As an evolutionary biologist, Lawrence Cory takes a long-term view of things. This not only applies to his work tracing amphibian genetics, but also to his relationship with the Saint Mary’s campus in Moraga. Cory is among the few who have watched it grow from an uninhabited marshland to the beautiful College of today.
As a student in the 1930s, a Brother in the 50s and 60s and a member of the science faculty since the early 50s, Cory has seen Saint Mary’s from every perspective. He has spent most of his 89 years teaching in the College’s classrooms, tinkering in its laboratories and searching for salamanders in its marshes.
It is no exaggeration to say that he was present at the creation — the 1927 groundbreaking, to be exact. That spring, a 10-year-old Cory and his father took the train from Oakland out to the ceremony. The Corys were big Saint Mary’s football fans — as were many Bay Area Irish Catholics, who were proud when the "Galloping Gaels" beat Cal for the first time in 1926.
“When my father heard they were opening the new campus, he wanted to be there for it,” Cory recalls. “But when we got there, there wasn’t a house in sight. There was a lot of dead grass on the hills and cattle grazing all around.”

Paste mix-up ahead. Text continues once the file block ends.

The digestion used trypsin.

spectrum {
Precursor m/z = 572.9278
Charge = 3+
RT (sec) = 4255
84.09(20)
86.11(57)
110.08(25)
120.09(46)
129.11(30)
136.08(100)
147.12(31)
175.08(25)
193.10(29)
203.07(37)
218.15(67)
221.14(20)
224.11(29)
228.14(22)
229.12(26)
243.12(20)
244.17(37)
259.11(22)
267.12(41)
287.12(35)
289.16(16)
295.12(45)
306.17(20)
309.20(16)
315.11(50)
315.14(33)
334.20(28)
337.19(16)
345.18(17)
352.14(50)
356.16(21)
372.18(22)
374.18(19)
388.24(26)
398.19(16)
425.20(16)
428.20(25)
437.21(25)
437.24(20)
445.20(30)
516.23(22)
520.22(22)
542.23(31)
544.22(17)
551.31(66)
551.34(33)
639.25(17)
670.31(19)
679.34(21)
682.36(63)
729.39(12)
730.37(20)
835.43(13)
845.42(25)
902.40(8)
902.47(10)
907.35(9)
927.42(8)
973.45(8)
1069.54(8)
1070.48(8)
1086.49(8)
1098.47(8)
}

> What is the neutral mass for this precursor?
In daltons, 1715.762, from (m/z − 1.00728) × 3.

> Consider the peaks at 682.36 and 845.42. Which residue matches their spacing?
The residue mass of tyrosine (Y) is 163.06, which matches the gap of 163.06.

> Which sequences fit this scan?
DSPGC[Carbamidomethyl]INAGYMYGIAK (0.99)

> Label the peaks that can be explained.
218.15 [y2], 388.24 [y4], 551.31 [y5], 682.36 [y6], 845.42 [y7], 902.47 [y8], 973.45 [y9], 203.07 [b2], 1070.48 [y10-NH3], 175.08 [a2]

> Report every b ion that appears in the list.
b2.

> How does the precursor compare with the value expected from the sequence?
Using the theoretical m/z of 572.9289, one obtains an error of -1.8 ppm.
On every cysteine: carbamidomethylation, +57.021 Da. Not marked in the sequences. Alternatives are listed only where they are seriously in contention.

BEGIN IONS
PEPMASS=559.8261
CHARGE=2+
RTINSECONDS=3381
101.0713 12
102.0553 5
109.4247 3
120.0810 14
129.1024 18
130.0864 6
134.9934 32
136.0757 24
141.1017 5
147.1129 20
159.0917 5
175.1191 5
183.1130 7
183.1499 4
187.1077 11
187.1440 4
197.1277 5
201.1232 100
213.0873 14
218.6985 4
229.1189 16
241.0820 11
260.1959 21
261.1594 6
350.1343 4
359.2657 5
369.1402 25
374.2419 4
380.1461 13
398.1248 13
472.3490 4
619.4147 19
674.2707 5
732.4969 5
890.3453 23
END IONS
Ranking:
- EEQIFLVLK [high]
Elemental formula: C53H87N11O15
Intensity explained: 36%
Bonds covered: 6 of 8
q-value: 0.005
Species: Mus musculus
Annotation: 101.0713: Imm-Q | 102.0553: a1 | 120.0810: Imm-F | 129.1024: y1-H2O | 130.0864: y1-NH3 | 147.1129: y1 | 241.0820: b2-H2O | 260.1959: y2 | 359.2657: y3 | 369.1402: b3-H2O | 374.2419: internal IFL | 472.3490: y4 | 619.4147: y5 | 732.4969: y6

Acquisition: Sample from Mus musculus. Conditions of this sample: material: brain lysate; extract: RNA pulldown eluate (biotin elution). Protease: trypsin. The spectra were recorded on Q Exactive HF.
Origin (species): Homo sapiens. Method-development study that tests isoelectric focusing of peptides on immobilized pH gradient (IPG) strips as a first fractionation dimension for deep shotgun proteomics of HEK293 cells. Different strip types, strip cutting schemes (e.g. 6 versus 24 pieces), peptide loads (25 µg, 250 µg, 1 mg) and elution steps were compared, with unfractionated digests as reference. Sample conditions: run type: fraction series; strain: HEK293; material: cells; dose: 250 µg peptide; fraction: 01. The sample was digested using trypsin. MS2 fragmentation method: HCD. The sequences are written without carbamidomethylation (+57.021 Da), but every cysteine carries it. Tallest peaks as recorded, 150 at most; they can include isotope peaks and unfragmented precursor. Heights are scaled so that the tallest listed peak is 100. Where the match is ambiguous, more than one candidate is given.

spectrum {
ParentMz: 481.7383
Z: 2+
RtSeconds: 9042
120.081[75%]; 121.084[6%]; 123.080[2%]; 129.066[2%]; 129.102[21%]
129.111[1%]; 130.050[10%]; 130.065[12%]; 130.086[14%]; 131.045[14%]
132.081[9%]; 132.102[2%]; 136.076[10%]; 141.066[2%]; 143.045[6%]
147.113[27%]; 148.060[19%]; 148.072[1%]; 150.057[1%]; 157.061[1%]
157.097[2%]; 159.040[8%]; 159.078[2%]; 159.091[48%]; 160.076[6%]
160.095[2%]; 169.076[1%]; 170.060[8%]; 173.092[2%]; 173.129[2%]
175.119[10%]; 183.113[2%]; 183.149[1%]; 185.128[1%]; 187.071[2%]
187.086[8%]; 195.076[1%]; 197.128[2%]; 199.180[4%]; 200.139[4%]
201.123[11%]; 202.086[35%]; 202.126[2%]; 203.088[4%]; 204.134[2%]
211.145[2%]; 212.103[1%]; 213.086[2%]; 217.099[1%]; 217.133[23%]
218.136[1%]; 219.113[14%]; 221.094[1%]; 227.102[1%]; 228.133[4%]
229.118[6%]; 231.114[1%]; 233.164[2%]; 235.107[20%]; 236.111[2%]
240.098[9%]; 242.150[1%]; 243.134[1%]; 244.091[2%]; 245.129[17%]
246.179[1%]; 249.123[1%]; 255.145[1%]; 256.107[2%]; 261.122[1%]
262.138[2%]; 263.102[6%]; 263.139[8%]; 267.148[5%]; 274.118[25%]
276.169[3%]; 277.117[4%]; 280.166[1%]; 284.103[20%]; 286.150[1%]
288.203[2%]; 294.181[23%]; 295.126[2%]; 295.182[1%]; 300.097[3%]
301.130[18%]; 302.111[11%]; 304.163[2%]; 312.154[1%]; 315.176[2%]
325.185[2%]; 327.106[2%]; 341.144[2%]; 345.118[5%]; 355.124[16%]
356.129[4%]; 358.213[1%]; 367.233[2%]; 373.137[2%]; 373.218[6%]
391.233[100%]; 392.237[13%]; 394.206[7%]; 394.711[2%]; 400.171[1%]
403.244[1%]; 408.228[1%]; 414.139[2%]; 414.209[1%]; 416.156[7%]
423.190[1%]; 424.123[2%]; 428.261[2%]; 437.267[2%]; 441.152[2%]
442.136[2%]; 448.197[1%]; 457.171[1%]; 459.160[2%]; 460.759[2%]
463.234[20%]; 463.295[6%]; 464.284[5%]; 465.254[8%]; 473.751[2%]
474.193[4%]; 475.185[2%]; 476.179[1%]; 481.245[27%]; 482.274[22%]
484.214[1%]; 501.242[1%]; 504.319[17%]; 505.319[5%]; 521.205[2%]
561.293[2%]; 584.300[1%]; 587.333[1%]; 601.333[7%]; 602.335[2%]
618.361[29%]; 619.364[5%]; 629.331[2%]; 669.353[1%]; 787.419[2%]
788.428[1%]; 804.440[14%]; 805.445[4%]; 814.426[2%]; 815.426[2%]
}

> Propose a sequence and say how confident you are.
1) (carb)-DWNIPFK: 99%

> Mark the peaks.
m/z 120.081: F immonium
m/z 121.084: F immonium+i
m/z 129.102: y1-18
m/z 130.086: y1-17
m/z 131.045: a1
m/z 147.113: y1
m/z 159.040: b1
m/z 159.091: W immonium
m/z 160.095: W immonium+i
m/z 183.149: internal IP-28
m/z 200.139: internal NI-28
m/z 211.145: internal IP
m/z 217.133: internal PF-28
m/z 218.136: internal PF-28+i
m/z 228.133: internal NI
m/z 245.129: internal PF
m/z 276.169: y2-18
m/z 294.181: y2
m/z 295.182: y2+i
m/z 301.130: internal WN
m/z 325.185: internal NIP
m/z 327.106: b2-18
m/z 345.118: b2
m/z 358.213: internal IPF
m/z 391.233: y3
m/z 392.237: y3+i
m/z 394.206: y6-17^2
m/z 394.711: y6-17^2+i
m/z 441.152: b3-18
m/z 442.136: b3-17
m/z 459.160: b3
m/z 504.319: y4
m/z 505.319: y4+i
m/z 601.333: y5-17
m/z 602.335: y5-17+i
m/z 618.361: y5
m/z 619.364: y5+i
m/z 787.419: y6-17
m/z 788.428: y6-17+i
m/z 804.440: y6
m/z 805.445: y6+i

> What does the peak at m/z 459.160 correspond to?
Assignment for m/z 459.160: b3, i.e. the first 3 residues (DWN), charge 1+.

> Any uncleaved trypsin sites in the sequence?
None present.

The campus has grown substantially in the 80 years since cows outnumbered students, and Cory witnessed much of the change firsthand. An admirer of the Brothers’ work, he entered the novitiate when he was 13. He started attending Saint Mary’s in 1935, but before he graduated the Lasallians sent him on his first mission — teaching high school in San Francisco.
Cory threw himself into the assignment with the vigor that his students and colleagues have come to know so well. In a decade at Sacred Heart, he taught physics and algebra, was athletic director and even drove the school bus. He also took classes at UC Berkeley, receiving his bachelor’s in biology in 1942. After earning a doctorate from Notre Dame in 1952, he returned to Saint Mary’s to teach biology, and he’s been here ever since.